Friends, Correspondents, and Fellow Voyagers
In his pocketbook and memoirs, Lister noted the personalities and works of luminaries he met in France including Nicolas Steno, Sir Thomas Crew, and John Ray.
As part of his education, Lister also regularly went to the residence of Sir Thomas Crew (later Second Baron Crew of Stene 1679-97) to discuss ornithology, medicine, and literature in an informal salon. Lister also mixed with other fellows of Cambridge studying in Montpellier and English expatriates, including Henry Sampson, Peter Vivian, Lord Clinton (Earl of Lincoln’s son), Francis Jessop of Broomhall in Sheffield, and the Earl of Aylesbury, in whose chambers Lister and Steno would perform a series of anatomical dissections.
In between making observations, Martin maintained a lively correspondence with friends and relatives back home, recording in his pocketbook that he wrote letters to “Mr. Sharpe, Mr Briggs, Lady Hartopp, brother William, brother Michael, Robert Grove, Mr. Peck , Dr Guning, Mr. Canby”. Some of these letters survive, giving the historian a remarkable picture of the intellectual and cultural sensibilities of the late seventeenth century and their dissemination.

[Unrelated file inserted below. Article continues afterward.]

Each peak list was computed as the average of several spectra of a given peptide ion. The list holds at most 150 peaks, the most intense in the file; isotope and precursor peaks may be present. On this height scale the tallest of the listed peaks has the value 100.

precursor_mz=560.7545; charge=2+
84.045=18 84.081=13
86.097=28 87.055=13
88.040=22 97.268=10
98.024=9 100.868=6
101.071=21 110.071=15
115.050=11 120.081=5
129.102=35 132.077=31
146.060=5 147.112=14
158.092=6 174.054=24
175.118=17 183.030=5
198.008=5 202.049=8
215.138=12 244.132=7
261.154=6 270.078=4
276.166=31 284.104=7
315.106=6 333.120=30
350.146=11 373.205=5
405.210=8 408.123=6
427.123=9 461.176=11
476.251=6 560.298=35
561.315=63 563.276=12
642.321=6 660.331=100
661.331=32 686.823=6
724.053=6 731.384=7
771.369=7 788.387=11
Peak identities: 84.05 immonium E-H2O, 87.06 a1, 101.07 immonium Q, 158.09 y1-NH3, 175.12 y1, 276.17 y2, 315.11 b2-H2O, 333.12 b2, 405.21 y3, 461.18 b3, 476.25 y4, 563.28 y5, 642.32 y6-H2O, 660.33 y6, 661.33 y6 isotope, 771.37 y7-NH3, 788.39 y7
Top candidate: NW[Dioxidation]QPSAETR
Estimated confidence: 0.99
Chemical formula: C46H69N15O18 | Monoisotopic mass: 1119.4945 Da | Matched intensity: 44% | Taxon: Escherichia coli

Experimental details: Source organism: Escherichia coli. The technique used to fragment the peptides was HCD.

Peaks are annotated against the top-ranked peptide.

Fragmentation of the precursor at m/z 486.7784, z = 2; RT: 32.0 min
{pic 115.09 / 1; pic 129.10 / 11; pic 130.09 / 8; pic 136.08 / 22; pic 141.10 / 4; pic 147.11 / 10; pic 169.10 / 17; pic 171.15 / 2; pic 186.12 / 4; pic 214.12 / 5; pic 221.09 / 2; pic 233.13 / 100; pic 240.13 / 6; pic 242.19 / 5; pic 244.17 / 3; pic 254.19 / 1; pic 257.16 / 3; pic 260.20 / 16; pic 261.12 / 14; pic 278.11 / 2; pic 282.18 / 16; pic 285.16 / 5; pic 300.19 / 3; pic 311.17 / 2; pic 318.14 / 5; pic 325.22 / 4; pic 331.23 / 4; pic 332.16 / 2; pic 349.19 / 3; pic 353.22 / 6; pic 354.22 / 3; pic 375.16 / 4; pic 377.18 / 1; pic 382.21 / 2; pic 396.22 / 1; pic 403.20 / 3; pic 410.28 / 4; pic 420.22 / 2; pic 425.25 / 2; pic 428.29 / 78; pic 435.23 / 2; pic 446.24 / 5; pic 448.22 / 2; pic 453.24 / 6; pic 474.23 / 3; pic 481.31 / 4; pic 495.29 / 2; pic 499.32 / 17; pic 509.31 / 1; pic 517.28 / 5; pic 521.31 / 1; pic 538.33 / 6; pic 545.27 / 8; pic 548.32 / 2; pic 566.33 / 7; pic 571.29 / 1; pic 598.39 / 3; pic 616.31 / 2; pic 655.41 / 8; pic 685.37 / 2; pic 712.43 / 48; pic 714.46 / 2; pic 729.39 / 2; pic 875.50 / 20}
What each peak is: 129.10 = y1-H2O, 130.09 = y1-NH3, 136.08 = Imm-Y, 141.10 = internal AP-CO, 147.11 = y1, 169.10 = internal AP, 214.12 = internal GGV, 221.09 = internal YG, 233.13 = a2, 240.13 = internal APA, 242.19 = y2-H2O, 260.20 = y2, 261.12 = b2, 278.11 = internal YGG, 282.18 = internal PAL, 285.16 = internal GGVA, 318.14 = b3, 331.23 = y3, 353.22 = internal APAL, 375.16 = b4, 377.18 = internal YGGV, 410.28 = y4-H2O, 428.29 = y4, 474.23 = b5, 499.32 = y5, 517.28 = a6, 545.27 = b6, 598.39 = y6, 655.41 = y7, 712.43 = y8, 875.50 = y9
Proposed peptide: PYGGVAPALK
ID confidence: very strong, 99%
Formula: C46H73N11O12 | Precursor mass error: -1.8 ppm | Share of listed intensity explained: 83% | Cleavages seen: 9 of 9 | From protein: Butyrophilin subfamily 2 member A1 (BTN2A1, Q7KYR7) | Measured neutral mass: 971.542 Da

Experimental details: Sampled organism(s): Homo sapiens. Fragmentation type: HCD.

Such references in the pocketbook also form an invaluable resource in the understanding of the nature of personal as well as international networks of knowledge and patronage in the early “scientific revolution” and the republic of letters.